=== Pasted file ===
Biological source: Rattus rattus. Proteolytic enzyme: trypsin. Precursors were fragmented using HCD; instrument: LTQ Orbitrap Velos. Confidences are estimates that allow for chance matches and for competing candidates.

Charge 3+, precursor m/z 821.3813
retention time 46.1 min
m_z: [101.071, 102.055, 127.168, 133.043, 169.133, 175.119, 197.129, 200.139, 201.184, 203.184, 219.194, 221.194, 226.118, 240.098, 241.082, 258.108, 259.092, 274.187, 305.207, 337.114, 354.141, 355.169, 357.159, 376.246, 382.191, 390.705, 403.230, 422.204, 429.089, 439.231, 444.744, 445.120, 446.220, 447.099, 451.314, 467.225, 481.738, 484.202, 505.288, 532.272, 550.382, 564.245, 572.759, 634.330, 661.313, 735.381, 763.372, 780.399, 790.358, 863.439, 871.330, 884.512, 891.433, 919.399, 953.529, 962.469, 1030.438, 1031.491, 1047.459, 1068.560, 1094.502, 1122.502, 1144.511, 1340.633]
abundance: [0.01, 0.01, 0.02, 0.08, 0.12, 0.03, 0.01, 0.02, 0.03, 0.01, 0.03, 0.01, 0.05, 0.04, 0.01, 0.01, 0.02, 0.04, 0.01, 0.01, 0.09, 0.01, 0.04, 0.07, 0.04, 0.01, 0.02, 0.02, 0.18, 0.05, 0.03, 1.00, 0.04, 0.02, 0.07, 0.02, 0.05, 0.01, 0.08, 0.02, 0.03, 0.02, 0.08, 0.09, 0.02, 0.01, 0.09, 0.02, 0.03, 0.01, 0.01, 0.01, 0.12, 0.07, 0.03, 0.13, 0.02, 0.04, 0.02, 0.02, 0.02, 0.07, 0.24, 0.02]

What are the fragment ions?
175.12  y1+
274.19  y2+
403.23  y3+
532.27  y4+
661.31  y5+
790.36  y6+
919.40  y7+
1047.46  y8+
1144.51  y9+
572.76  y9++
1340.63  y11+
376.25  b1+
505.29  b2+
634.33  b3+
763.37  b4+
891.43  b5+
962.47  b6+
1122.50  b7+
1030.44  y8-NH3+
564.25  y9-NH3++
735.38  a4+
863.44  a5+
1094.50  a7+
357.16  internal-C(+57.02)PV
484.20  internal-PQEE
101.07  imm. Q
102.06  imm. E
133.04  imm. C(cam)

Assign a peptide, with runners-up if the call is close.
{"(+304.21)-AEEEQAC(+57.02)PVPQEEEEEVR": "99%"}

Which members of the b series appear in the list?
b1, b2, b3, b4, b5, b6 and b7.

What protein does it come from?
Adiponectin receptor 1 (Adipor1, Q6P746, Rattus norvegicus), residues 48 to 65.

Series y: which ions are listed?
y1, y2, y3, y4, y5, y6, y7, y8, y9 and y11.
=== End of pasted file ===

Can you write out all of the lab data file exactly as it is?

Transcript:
Biological source: Rattus rattus. Proteolytic enzyme: trypsin. Precursors were fragmented using HCD; instrument: LTQ Orbitrap Velos. Confidences are estimates that allow for chance matches and for competing candidates.

Charge 3+, precursor m/z 821.3813
retention time 46.1 min
m_z: [101.071, 102.055, 127.168, 133.043, 169.133, 175.119, 197.129, 200.139, 201.184, 203.184, 219.194, 221.194, 226.118, 240.098, 241.082, 258.108, 259.092, 274.187, 305.207, 337.114, 354.141, 355.169, 357.159, 376.246, 382.191, 390.705, 403.230, 422.204, 429.089, 439.231, 444.744, 445.120, 446.220, 447.099, 451.314, 467.225, 481.738, 484.202, 505.288, 532.272, 550.382, 564.245, 572.759, 634.330, 661.313, 735.381, 763.372, 780.399, 790.358, 863.439, 871.330, 884.512, 891.433, 919.399, 953.529, 962.469, 1030.438, 1031.491, 1047.459, 1068.560, 1094.502, 1122.502, 1144.511, 1340.633]
abundance: [0.01, 0.01, 0.02, 0.08, 0.12, 0.03, 0.01, 0.02, 0.03, 0.01, 0.03, 0.01, 0.05, 0.04, 0.01, 0.01, 0.02, 0.04, 0.01, 0.01, 0.09, 0.01, 0.04, 0.07, 0.04, 0.01, 0.02, 0.02, 0.18, 0.05, 0.03, 1.00, 0.04, 0.02, 0.07, 0.02, 0.05, 0.01, 0.08, 0.02, 0.03, 0.02, 0.08, 0.09, 0.02, 0.01, 0.09, 0.02, 0.03, 0.01, 0.01, 0.01, 0.12, 0.07, 0.03, 0.13, 0.02, 0.04, 0.02, 0.02, 0.02, 0.07, 0.24, 0.02]

What are the fragment ions?
175.12  y1+
274.19  y2+
403.23  y3+
532.27  y4+
661.31  y5+
790.36  y6+
919.40  y7+
1047.46  y8+
1144.51  y9+
572.76  y9++
1340.63  y11+
376.25  b1+
505.29  b2+
634.33  b3+
763.37  b4+
891.43  b5+
962.47  b6+
1122.50  b7+
1030.44  y8-NH3+
564.25  y9-NH3++
735.38  a4+
863.44  a5+
1094.50  a7+
357.16  internal-C(+57.02)PV
484.20  internal-PQEE
101.07  imm. Q
102.06  imm. E
133.04  imm. C(cam)

Assign a peptide, with runners-up if the call is close.
{"(+304.21)-AEEEQAC(+57.02)PVPQEEEEEVR": "99%"}

Which members of the b series appear in the list?
b1, b2, b3, b4, b5, b6 and b7.

What protein does it come from?
Adiponectin receptor 1 (Adipor1, Q6P746, Rattus norvegicus), residues 48 to 65.

Series y: which ions are listed?
y1, y2, y3, y4, y5, y6, y7, y8, y9 and y11.